“Who Am I?” is a song written by Casting Crowns, a Christian rock band and it’s been ringing in my ears for a day now. In web slang, it’s LSS, or my ‘last song syndrome.’ And I am humming it in my mind as a tribute to a friend who’s counting down her time, and ‘hap-sadly’ will soon have to go home to her Maker.
We wait for the pandesal vendor in his bike at the crack of dawn, an ear tuned to the loud blasts of the horn he toys around as he zooms past our house if we’re not keen and fast enough to flag him down, while the other ear waits for the kettle to whistle and stands by to catch the morning news on air, too.
We wait for the kids to wake up while we keep an eye on the egg we’re frying in the pan and the rice in the cooker. We wait for them for breakfast, only to be met with that oh-no-not-scrambled-egg-again look. And so we wait some more until they make their bread with egg, and take a bite. We wait again by the door to send them off to school.
Then the washing machine beeps to alert us the first batch is done and ready for hanging. Only to be jolted by the ascending ticking of the wall clock, like it’s going to explode any moment, reminding us that it’s synchronized prayer time for our dying friend in the other side of the world.
We wait for a thousand and one things everyday to get done with the same amount of time in short hour-segments compelling us to use or waste it. There’s no time to lose. We hold the same number of time-chips everyday, 24 in all. It hasn’t changed a bit. Only the rate that we use up our chips seems to be way faster than we remember. Talk about inflation in the economics of living on borrowed time.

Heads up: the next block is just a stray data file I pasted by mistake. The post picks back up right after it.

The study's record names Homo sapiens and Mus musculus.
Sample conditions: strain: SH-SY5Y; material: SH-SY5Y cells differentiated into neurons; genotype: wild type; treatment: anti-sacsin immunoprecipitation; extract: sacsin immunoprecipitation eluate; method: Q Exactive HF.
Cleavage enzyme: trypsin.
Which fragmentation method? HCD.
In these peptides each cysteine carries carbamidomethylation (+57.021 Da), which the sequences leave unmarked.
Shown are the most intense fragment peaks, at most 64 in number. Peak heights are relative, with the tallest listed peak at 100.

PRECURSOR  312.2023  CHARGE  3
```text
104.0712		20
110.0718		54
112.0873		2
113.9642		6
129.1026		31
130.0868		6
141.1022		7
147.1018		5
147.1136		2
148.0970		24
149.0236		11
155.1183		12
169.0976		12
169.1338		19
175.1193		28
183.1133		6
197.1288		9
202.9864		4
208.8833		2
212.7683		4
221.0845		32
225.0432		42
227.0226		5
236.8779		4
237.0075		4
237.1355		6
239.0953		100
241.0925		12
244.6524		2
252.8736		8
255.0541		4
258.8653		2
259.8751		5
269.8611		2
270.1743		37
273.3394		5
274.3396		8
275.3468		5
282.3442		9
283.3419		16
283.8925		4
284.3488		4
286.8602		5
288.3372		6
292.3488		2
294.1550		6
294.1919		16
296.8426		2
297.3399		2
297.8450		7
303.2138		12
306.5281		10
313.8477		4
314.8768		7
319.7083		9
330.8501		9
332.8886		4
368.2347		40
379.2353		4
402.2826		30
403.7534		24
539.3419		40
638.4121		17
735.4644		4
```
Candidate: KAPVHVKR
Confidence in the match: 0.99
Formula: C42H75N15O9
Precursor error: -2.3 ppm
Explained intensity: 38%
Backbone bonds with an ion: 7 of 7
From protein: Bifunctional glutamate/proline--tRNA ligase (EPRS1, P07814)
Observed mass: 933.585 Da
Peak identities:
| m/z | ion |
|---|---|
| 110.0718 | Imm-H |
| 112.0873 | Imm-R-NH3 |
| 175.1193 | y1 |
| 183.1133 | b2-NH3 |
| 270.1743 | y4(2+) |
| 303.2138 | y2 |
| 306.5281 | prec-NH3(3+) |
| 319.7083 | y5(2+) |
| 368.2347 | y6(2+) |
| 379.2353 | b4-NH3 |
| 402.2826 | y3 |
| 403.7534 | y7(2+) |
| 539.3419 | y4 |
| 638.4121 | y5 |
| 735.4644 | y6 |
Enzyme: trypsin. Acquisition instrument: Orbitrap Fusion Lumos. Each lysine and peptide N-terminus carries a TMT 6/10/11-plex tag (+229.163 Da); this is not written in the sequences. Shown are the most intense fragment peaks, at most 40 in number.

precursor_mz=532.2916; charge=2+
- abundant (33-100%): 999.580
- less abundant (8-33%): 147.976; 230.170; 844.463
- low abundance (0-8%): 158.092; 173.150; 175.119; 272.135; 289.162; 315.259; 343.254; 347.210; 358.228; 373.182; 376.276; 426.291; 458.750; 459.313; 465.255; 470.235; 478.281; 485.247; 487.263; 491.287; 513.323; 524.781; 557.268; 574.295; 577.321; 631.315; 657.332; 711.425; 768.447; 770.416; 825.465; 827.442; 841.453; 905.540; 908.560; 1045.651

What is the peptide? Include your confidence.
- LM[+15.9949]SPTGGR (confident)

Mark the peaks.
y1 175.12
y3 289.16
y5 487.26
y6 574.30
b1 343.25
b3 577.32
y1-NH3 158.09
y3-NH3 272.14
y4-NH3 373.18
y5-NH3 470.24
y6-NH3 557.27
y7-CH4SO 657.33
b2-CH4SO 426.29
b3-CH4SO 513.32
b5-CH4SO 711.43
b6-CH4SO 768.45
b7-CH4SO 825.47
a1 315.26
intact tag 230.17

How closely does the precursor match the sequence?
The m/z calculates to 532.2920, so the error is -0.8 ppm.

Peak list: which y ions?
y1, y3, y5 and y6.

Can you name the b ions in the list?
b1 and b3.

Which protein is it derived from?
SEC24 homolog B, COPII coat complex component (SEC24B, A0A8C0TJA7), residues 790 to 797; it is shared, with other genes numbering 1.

Hence, dealing with news about someone dying makes us stop in our tracks of this circular living-waiting routine.
We notice the bird stopping briefly by the window. Looking outside, there’s a nest beautifully crafted and snugly perched on a small branch of the calamondin tree. Two tiny dotted eggs of the sparrow wait their time there, while the mother bird incubates, but flies off at the slightest sound, waiting for clearance to nest back.
The avocado tree next catches the eye. Only a number of fruits in varying sizes await maturing and picking. A few months back, the tree was suffused with tiny blossoms, but obviously most of the flowers did not make it.
An overripe sweetsop (atis), or what remains of it, lie hanging by a twig, evidently remnants of a feast of a band of sparrows maybe that beat us to it. The fishpond below is stagnantly green and polluted, only a few egrets can be seen, perhaps feeling lucky for a small catch or two.
Looking up, clouds drift by fast, the rhythmic movement in sync with the hands of the clock ticking. We are reminded about the changing season around the world at this time of year. Seasons make us wait, too. We go about our daily grind even if we have to deal with the extremities of the weather lately, awaiting with anticipation the cooler days of the wet season here and the merry days of spring-to-summer in the western hemisphere. Even calendared seasons act a little haywire, making us wait more anxiously for better days.
With the anxiety and uncertainty that usually accompany the waiting game, we probably miss a lot of things that we hope to see. The eggs in the nest that we missed seeing hatching. The sweetsop that we missed picking. The avocados that are few and far between, we have to strain our necks and search for them among the leaves and branches.
But even if we don’t see, we know they are there. We are so used to waiting we do not realize we are constantly doing that. In the same breadth that we are used to living, breathing, moving, eating, coming, going, talking, shouting, loving, hating — we do not realize how much of our life we are taking for granted.
Until someone reminds us about dying. Today, we realize we die only once.
We go through a thousand tiny deaths maybe, through all the frustrations and failures we badly deal in life everyday. But the physical dying happens only once, making us realize what the real point of all the waiting is — to prepare for this all-important event.
The real fruit in all the waiting is not of this world.